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Nightpaws
03-11-2013, 07:24 AM
Hey, I'm trying to get my head around Java here and I'm just wondering how you're meant to be able to tell the difference between an "unchecked" and a "checked" exception.

I've decided to give try/catch statements a but I'm not sure what the difference is.

Any help will be rewarded with free internet cookies :)

catalepsy
03-12-2013, 12:45 PM
Basically, if your code throws a checked exception (or calls anything that throws a checked exception), the compiler requires that you declare that fact with "throws Whatever" at the class/function definition, or that you catch it. Unchecked exceptions have no such checking and will just propagate up the callstack. If you want, I can come up with some pseudocode to demonstrate the basic idea.

Nightpaws
03-12-2013, 02:37 PM
I think I get the gist but a demo would be appreciated

DesurtFawks
12-15-2013, 12:19 PM
try {

// Open a file in here
// eat the contents of the file, or store it for winter (aka in a string)

} catch (FileNotFoundException e) {


// Code to handle the file not found
// Basically in here you soft handle the error, that is: make note of it for your program for the user "Ack, you gave me a bad file dummy"
// or if you can't do that, do something in here to correct the problem, or try something different like using different extensions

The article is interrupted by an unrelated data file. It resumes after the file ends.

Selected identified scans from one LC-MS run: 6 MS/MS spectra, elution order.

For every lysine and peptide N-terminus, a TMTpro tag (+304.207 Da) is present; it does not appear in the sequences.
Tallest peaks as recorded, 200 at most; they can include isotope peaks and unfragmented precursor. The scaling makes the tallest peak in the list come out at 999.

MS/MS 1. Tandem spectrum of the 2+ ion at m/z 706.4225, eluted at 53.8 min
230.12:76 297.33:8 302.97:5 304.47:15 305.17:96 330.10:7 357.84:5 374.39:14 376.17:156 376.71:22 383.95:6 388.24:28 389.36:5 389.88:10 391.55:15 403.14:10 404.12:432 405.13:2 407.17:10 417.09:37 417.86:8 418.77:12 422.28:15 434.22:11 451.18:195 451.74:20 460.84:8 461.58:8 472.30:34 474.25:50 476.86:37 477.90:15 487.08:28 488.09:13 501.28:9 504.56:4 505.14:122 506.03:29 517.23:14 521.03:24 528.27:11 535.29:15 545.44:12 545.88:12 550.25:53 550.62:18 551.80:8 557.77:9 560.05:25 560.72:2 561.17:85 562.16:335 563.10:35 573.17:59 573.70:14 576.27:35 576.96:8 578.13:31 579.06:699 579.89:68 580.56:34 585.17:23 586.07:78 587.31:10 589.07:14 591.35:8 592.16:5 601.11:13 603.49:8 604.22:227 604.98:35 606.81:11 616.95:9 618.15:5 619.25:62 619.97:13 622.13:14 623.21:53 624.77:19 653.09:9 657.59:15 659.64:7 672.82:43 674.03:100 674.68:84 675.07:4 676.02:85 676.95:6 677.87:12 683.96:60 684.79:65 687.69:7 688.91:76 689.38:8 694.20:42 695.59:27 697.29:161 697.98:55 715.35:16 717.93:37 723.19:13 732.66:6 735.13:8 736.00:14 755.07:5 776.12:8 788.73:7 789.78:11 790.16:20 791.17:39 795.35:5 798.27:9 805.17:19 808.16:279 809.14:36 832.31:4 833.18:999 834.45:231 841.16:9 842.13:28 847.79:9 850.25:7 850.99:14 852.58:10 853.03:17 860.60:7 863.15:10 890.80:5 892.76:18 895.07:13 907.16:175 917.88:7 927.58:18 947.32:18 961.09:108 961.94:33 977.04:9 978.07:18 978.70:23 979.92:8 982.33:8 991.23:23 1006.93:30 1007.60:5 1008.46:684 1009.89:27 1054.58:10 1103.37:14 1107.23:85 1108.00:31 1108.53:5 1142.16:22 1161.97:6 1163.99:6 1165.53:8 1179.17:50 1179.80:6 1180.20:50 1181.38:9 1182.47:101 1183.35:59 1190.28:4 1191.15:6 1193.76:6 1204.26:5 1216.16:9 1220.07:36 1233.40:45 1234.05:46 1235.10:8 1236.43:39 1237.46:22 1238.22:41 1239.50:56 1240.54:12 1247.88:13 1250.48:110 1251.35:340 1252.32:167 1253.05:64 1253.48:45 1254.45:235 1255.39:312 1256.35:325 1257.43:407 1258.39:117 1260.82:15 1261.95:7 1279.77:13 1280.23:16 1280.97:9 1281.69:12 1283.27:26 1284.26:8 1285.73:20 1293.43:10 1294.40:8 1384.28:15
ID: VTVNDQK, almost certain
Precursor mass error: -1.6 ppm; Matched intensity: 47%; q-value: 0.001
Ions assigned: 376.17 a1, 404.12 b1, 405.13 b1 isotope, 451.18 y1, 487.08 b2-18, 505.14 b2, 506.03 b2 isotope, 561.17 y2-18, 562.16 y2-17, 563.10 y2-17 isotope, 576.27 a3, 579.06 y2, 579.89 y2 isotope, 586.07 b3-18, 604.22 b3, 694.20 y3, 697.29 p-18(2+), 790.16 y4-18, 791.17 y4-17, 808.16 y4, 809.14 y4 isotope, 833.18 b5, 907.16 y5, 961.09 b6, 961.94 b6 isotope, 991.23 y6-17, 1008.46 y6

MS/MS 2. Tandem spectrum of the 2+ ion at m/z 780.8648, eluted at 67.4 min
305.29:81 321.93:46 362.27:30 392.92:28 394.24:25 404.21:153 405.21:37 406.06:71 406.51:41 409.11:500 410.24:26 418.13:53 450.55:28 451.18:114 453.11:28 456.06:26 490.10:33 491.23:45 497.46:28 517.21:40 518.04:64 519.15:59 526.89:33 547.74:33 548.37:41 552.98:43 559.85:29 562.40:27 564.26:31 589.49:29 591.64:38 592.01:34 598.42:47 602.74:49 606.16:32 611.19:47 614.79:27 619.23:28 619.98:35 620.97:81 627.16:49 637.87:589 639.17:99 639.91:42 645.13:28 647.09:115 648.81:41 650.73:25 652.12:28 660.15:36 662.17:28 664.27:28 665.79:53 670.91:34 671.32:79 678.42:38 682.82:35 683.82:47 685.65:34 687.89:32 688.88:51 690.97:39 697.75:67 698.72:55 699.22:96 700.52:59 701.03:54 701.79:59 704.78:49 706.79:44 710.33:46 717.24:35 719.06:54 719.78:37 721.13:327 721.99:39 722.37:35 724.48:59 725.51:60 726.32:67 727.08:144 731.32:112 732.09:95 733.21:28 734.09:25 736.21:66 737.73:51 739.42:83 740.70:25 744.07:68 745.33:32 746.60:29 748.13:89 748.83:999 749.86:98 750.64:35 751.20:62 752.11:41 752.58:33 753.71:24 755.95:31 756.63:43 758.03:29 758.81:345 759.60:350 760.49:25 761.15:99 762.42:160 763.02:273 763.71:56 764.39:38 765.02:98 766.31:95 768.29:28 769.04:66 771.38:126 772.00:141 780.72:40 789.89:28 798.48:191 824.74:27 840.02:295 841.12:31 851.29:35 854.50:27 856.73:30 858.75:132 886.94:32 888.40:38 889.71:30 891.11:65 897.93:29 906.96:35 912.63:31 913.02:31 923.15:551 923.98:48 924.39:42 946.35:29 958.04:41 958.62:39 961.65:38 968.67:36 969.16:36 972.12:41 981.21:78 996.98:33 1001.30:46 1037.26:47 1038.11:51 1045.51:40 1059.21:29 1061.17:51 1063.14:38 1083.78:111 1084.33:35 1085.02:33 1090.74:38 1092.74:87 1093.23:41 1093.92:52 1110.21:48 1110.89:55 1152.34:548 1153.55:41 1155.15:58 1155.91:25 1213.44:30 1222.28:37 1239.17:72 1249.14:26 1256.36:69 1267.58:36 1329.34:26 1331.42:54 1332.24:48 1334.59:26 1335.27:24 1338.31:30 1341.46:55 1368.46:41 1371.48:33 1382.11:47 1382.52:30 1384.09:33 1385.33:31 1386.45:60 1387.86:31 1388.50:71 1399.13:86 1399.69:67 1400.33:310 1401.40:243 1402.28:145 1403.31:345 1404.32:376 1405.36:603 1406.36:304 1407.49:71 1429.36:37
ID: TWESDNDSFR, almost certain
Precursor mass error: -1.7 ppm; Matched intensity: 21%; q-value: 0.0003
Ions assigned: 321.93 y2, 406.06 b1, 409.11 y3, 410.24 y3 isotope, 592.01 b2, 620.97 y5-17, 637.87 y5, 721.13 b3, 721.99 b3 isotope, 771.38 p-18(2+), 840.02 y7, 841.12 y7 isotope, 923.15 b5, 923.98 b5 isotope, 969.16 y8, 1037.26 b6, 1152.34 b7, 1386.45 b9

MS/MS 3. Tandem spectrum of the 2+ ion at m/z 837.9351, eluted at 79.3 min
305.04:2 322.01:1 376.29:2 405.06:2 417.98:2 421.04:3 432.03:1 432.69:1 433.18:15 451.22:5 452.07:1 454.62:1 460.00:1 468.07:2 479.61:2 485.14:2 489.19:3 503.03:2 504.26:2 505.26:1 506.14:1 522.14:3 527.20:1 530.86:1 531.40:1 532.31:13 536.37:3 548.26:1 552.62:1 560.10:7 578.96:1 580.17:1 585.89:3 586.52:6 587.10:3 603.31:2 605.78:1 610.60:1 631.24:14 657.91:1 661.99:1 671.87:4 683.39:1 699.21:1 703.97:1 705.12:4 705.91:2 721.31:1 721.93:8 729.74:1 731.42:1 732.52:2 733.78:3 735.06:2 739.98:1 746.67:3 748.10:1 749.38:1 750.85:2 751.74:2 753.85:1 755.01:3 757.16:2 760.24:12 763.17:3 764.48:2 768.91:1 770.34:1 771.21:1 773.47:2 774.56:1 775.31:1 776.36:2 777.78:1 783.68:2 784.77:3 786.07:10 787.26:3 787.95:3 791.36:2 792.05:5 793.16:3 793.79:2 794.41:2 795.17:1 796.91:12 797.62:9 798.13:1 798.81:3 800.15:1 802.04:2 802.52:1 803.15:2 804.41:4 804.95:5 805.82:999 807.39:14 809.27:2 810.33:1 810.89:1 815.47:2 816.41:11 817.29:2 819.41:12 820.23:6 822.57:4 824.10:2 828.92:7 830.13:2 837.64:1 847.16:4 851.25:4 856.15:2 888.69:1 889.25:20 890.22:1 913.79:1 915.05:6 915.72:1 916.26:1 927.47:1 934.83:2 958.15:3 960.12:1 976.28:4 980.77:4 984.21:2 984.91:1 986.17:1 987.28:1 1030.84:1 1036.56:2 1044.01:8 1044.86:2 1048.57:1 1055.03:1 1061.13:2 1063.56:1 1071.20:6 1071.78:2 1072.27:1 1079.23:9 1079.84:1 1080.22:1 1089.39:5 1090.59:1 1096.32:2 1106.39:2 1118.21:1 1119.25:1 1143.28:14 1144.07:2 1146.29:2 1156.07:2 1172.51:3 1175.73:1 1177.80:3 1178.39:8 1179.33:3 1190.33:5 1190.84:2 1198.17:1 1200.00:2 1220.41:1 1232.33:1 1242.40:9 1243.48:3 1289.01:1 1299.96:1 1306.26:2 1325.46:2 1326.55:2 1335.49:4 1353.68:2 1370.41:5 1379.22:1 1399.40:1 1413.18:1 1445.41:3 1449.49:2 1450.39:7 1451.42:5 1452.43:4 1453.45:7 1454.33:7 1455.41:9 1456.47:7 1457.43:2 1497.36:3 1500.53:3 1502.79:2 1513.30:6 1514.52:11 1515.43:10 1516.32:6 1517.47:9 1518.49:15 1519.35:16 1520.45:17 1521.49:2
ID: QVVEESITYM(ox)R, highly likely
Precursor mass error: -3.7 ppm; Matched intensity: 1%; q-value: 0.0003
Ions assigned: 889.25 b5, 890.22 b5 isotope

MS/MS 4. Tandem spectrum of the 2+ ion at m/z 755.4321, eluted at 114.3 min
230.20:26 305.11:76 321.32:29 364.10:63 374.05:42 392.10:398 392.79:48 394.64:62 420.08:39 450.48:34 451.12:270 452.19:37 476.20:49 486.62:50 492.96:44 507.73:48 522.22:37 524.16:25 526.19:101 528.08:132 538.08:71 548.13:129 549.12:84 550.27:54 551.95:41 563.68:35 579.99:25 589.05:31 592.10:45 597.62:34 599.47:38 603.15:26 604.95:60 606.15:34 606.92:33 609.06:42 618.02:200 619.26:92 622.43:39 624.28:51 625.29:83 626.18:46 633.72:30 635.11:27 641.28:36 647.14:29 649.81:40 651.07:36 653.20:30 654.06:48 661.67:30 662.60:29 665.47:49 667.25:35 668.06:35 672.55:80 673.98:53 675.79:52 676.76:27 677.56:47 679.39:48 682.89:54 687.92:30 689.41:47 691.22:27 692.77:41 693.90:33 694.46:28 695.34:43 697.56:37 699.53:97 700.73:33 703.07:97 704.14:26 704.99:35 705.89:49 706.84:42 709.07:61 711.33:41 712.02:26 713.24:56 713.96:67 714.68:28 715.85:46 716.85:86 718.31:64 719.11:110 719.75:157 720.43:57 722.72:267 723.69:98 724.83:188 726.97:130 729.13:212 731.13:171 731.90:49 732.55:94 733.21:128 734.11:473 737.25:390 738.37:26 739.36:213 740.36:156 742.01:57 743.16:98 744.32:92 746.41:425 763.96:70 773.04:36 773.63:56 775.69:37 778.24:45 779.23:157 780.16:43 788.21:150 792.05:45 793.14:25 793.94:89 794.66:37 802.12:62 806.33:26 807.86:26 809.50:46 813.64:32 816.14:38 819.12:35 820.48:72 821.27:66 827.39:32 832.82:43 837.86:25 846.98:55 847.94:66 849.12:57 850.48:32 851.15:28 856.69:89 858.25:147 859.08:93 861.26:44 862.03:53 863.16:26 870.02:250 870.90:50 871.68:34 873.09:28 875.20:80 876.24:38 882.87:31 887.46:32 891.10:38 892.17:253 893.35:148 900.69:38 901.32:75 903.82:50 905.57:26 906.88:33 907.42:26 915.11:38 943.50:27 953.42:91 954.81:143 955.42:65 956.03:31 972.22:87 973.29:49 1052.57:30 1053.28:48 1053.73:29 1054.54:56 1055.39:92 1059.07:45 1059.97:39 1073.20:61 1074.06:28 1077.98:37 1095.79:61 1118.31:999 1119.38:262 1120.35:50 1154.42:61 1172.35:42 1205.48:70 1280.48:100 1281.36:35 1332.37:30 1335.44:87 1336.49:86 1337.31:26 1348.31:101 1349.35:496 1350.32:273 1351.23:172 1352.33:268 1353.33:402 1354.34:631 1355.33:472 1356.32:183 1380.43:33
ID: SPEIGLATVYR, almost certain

} catch (IOException e) {


// Code to handle the exception
// This is the 'General' catch if the first catch didn't catch that means there was another problem with the code.
// This is the 'fail safe' of using volatile code like file openers. With this catch block the code will never 'break'

} finally {


// Close your file <- really important
// Its common practice to put all resource clean up code in the finally block.
// This way it will always be called whether your try worked or not.

}

While in the catch block, you are returned the matching exception. Exceptions have a hierarchy of specific to less specific, with the least specific as 'Exception'. You could do just a catch(Exception e) as your last catch statement, but the code to handle it will have to be more general, like 'Oh it failed, email the admin, tell the user, and move on'. Instead of a more specific exception handling code, that says: "Oh if this didn't work lets try this!"

Also the variable e, which I'm using everywhere has lots of useful information in it. It will have the error message, the cause, the error code, where the code was called and more.